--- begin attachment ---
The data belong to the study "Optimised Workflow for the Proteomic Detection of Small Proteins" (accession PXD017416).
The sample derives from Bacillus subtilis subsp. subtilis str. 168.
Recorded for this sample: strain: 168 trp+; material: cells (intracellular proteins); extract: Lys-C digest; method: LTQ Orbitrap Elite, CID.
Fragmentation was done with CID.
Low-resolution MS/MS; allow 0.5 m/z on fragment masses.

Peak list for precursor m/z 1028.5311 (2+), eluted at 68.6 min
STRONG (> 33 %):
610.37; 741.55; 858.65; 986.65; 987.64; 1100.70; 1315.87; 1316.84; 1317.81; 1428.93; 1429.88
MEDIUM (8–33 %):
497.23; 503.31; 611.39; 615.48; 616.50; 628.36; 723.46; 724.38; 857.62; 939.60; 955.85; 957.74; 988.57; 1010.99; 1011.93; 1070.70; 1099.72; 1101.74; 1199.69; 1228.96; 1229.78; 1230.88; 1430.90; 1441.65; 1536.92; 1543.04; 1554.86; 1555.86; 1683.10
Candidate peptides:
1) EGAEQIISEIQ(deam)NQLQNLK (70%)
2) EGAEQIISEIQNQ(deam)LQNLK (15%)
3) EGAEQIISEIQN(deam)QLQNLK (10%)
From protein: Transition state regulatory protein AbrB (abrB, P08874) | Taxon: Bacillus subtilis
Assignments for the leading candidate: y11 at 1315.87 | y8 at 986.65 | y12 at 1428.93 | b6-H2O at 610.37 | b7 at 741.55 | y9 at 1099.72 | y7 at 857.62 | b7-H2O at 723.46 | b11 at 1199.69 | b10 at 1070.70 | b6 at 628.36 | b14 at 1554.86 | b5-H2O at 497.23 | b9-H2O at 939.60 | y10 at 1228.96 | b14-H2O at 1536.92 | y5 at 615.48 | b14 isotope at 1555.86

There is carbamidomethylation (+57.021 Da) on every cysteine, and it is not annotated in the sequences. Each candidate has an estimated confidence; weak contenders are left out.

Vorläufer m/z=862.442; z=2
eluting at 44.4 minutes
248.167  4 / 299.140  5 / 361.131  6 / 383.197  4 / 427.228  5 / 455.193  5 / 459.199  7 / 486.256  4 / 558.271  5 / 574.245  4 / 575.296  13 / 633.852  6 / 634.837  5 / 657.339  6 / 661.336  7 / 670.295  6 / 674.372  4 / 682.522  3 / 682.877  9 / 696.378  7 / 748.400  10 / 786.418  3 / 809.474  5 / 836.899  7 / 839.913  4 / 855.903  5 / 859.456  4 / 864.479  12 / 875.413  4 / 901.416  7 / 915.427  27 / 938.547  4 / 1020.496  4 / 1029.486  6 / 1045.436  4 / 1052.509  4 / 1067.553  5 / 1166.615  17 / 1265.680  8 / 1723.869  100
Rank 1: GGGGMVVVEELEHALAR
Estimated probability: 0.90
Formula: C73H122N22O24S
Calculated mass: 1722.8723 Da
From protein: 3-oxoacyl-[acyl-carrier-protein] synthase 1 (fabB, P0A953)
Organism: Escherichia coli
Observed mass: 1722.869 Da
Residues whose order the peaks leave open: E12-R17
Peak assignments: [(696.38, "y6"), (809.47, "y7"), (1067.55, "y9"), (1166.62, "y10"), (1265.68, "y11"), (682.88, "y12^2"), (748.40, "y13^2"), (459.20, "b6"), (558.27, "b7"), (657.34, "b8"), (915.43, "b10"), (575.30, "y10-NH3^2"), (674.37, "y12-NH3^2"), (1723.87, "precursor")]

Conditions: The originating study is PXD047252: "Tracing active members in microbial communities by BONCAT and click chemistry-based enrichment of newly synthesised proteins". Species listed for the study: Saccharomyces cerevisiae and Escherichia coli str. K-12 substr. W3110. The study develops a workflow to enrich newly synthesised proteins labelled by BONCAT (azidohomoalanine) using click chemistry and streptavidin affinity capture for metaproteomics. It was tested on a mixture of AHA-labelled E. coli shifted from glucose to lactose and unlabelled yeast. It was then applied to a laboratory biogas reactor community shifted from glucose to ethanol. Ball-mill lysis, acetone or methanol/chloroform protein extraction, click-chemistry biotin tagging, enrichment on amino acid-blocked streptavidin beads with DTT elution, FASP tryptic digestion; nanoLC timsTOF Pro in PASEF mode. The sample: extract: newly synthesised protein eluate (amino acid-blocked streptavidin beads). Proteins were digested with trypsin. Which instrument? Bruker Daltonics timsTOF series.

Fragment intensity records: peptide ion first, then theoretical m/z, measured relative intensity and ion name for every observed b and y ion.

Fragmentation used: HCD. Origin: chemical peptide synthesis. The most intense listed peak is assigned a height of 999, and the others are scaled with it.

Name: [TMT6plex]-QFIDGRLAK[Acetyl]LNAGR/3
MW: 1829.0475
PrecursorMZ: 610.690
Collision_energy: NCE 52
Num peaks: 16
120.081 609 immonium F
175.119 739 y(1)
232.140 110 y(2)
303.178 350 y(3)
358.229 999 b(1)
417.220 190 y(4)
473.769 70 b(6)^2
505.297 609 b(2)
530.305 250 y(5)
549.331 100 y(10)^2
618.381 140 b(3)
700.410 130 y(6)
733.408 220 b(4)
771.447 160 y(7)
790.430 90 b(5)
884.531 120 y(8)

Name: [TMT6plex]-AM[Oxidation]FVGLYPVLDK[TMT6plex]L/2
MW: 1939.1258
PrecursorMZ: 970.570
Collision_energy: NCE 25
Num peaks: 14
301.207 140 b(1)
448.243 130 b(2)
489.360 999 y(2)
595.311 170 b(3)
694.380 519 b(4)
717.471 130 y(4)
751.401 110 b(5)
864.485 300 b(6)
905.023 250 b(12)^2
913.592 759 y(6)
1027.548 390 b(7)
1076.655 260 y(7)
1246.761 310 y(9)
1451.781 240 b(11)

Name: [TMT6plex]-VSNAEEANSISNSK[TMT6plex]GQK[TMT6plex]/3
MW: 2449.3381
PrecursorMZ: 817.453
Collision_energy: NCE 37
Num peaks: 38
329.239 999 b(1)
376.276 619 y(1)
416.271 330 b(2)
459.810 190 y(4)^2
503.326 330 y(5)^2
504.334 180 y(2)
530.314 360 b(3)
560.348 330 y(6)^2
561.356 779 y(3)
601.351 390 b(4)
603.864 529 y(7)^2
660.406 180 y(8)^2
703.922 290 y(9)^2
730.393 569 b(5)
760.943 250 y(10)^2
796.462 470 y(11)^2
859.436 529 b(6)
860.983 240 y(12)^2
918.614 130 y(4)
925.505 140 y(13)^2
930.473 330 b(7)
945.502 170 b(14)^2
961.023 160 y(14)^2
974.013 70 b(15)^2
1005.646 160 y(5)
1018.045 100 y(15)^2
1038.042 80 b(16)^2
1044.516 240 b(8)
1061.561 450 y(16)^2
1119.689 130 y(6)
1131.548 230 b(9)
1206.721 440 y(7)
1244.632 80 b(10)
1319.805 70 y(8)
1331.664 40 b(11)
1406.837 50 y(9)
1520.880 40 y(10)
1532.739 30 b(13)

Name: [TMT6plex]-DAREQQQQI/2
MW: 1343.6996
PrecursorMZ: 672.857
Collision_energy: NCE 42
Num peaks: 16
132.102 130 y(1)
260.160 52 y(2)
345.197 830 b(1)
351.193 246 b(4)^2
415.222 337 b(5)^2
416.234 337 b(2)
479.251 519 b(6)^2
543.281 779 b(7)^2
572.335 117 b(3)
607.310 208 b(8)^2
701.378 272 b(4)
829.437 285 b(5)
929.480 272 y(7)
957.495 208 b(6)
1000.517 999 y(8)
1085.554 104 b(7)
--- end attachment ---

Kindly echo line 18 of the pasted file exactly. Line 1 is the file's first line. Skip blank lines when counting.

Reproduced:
Vorläufer m/z=862.442; z=2